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Homework Help: Boundary between dielectrics

  1. Mar 13, 2008 #1
    1. The problem statement, all variables and given/known data
    Say I have a boundary between two dielectrics then it's easy to show using a gaussian pillarbox that:
    D(1)-D(2)=free surface charge density=s
    where D(1) is the component of the first medium normal to the surface.
    But suppose that there's nothing else apart from two infinite dielectrics with a constant free charge density between then, how would I work out what the actual values of D(1) and D(2) are rather than just the difference?

    3. The attempt at a solution
    It seems reasonable that the D field should be the same on both sides so that D=s/2 but I'm not sure how I'd prove this?

    Any help appreciated.
     
  2. jcsd
  3. Mar 13, 2008 #2
    I'm having a hard time interpreting what you are asking. Could you draw it?
     
  4. Mar 13, 2008 #3
    I think my question was badly worded/ ive probably misused some terminology.

    I suppose my actual qustion is:
    Its obvious from the symmetry that for an uncharged nonconducting non-dielectric that if you put a surface charge density s on it the field above is the same magnitude as the field below: D=s/2.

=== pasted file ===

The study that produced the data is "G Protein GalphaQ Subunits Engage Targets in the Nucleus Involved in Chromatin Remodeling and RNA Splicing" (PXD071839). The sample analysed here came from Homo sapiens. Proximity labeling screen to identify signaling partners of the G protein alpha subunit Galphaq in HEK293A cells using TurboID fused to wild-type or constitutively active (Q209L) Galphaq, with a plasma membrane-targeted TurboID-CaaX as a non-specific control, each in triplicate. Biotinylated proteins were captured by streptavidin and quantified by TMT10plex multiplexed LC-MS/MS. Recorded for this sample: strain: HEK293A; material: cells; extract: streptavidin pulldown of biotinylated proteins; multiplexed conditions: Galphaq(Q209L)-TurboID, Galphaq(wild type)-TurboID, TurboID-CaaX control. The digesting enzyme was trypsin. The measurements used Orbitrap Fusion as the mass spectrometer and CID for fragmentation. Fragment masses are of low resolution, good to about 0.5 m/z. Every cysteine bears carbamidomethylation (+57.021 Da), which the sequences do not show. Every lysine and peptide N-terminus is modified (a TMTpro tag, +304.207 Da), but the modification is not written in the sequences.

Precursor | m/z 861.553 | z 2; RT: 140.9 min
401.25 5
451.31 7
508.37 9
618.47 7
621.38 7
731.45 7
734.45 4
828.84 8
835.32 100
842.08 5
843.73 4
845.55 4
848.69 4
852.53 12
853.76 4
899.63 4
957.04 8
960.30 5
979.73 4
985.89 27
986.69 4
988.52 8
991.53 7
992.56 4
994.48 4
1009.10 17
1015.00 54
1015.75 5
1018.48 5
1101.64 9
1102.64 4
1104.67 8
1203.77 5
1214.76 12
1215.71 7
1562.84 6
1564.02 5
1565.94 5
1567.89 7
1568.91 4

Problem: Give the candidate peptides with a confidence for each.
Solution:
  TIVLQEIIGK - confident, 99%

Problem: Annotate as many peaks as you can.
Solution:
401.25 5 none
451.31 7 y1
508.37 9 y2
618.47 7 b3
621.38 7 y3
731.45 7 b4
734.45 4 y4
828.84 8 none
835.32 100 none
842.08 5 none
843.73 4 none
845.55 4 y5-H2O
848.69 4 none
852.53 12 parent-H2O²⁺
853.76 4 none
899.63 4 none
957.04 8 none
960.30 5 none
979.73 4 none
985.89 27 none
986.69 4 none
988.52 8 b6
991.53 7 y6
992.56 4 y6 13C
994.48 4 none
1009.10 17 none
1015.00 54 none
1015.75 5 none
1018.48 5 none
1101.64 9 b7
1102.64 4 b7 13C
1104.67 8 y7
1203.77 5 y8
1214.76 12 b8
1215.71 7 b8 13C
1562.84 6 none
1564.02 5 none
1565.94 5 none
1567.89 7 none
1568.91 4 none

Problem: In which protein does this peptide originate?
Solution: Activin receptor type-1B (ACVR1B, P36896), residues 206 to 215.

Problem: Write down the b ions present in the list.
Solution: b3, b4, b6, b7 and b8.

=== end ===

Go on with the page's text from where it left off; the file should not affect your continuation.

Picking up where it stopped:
But suppose that the material is a dielectric then I'm not sure how you prove what the D field is above the surface (in air) and below the surface (in the dielectric) (under the same condition of the dielectric being infinite with surface charge s and no other free charge anywhere)

    Hope this is a bit clearer, please say if it isn't.
     
  5. Mar 13, 2008 #4
    Oh, well D is going to be the same for both air and the dielectric, but E will be different because E is D/(epsilon) which will change between the two (epsilon_0 for air and dielectric epsilon in the dielectric). Is this what you are asking about?
     
  6. Mar 13, 2008 #5
    That's it.

    Its probably really obvious but how do you know that D has to be the same on both sides of the boundary?
    Thanks
     
  7. Mar 13, 2008 #6
    It comes from the way D is defined. After its whole redefinition then you just get a Gauss's Law for materials which goes as

    [tex]\iint \mathbf{D} \cdot d\mathbf{a} = \sigma_f[/tex]

    and that means that the only thing that you care about is the free charge, which will be the same on both sides.
     
  8. Mar 13, 2008 #7
    Thanks.
     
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